Srange Frame isn’t perfect. But there’s something fairly good for everyone here, because (contrary to its narrative’s revolutionary politics) the movie goes out of its way for its consumers. It has danceable songs, spaceships, nipples, clever dialogue, and an Up the Proletariat subversive pretext, the kind of nonspecific general “revolution” that appeals to college-educated people who remember having the energy to go down to the demonstration. It’s not stupid; though it makes some obvious and convenient choices, it has some fine writing, especially dialogue (by GB Hajim, who also directed, and Shelley Doty). And if it drags in the middle, it gets better as it goes along.
This movie speaks to its demographic in cinema shorthand: A virile father figure is animated to look like Morgan Freeman, because he plays virile father figures in this kind of movie (although the character is voiced by Ron Glass, who is fine as he is and does not sully himself with an impression of Mr. Freeman). The lesbian protagonists make out a lot instead of having to inhabit a real relationship – but mindless titillation is exactly what some people want in a relationship movie. The screenwriters have given their central lovers that staple of feminist literature, the mystical power of telepathy. The megacorporate overlords and exploited workers and technological touchstones and desperate underground are familiar to people who know Philip K. Dick from movies. And it’s the kind of ninety-minute movie that wants to be an epic, so a fair number of expository plot points are voiced over expressionistic visual imagery, because that’s easier (and cheaper) than writing (and drawing) the intricacies of a completely logical story.
It’s the story of lesbian musicians in love (voiced by Claudia Black and Tara Strong) and the record company Svengali (Tim Curry) who tears them apart, plus a lot of sexy downtrodden mutants who show up two or three times apiece. Strange Frame has a rather monotonous reserve in its storytelling, a mesmeric sameness of tone that can that make it hard to tell crisis from diversion. But this languid style affords for interesting digressions: a nearly killed-off tribe, asked to name the development built on its ancestral homeland, responds with a word translating as “Go Fuck Yourself.” A host of other specific, well-drawn minor characters and episodic scenarios almost make up for the shallow investigation each is given. And the kaleidoscopic animation is consistently busy and fascinating. If its look is derivative of every dystopian megalopolis narrative in Manga history, right down to embedding not only movie references but actual old movie footage into the CGI-scape, it’s also better executed than many, with more imagination and attention to detail than you can see in some anime classics.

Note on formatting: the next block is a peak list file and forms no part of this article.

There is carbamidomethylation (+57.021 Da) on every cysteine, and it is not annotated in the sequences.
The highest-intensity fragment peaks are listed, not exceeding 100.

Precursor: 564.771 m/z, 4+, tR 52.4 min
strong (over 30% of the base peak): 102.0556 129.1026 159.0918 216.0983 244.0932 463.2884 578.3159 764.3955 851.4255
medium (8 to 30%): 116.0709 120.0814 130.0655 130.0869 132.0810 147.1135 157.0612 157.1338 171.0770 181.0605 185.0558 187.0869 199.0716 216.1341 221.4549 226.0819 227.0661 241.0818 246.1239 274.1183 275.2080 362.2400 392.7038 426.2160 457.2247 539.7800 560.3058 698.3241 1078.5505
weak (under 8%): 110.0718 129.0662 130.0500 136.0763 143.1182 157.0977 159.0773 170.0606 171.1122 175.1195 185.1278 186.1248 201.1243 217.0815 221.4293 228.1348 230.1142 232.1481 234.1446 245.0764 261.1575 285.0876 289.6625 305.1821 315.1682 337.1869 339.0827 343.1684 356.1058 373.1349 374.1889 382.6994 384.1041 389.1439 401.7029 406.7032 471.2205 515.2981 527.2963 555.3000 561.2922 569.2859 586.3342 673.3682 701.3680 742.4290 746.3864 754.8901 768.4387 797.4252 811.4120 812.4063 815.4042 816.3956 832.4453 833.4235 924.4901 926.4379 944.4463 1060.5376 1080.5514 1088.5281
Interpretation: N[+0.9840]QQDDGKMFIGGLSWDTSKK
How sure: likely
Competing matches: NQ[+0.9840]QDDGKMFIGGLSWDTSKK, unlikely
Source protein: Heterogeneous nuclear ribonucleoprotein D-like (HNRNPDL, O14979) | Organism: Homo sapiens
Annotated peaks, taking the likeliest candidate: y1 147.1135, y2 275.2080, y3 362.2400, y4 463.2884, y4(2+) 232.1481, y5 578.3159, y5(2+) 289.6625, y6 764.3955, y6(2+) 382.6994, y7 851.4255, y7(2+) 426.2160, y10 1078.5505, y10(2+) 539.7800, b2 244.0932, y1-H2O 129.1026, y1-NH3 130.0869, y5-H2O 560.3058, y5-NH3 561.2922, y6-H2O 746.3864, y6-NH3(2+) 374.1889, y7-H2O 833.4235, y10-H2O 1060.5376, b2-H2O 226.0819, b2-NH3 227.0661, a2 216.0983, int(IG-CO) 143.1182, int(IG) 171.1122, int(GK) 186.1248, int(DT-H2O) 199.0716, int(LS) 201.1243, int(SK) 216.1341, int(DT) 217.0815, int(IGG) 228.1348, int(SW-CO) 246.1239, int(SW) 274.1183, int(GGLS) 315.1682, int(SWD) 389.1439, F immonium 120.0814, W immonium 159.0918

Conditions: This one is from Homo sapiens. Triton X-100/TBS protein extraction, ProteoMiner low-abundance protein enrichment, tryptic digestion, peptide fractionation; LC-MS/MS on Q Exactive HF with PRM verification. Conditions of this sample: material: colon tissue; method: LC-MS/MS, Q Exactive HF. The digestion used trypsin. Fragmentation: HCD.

But at one point a character says, “For every instance of beauty, a beast must be sacrificed.” So it is with this movie, in that the viewer must pay for the good stuff with moments of frustration. The ending is not only a downer but truncates several developing subplots; and, alas, it is not only a Blade Runner movie but also an A Star Is Born movie, and the songs (many of them by screenwriter Ms. Doty) are not equally tolerable. I think there’s a nice contrast between the more-or-less organic music the lovers make together and the soulless pop churned out by the Man; but the difference may seem slight to many.
Still, it’s a movie that confers, for the simple donation of watching it, membership in the side of righteous indignation. It’s a reassuring song of sisterhood in which the only reliable male character has had his legs removed. Hell, George Takei delivers a cameo to confer his blessing on this queer sci-fi effort, and there is no higher power in that particular universe.
photos courtesy Island Planet One Productions
Island Planet One Productions
U.S.A . / no rating / 98 mins
available on DVD March 19, 2013
to purchase, visit Wolfe Video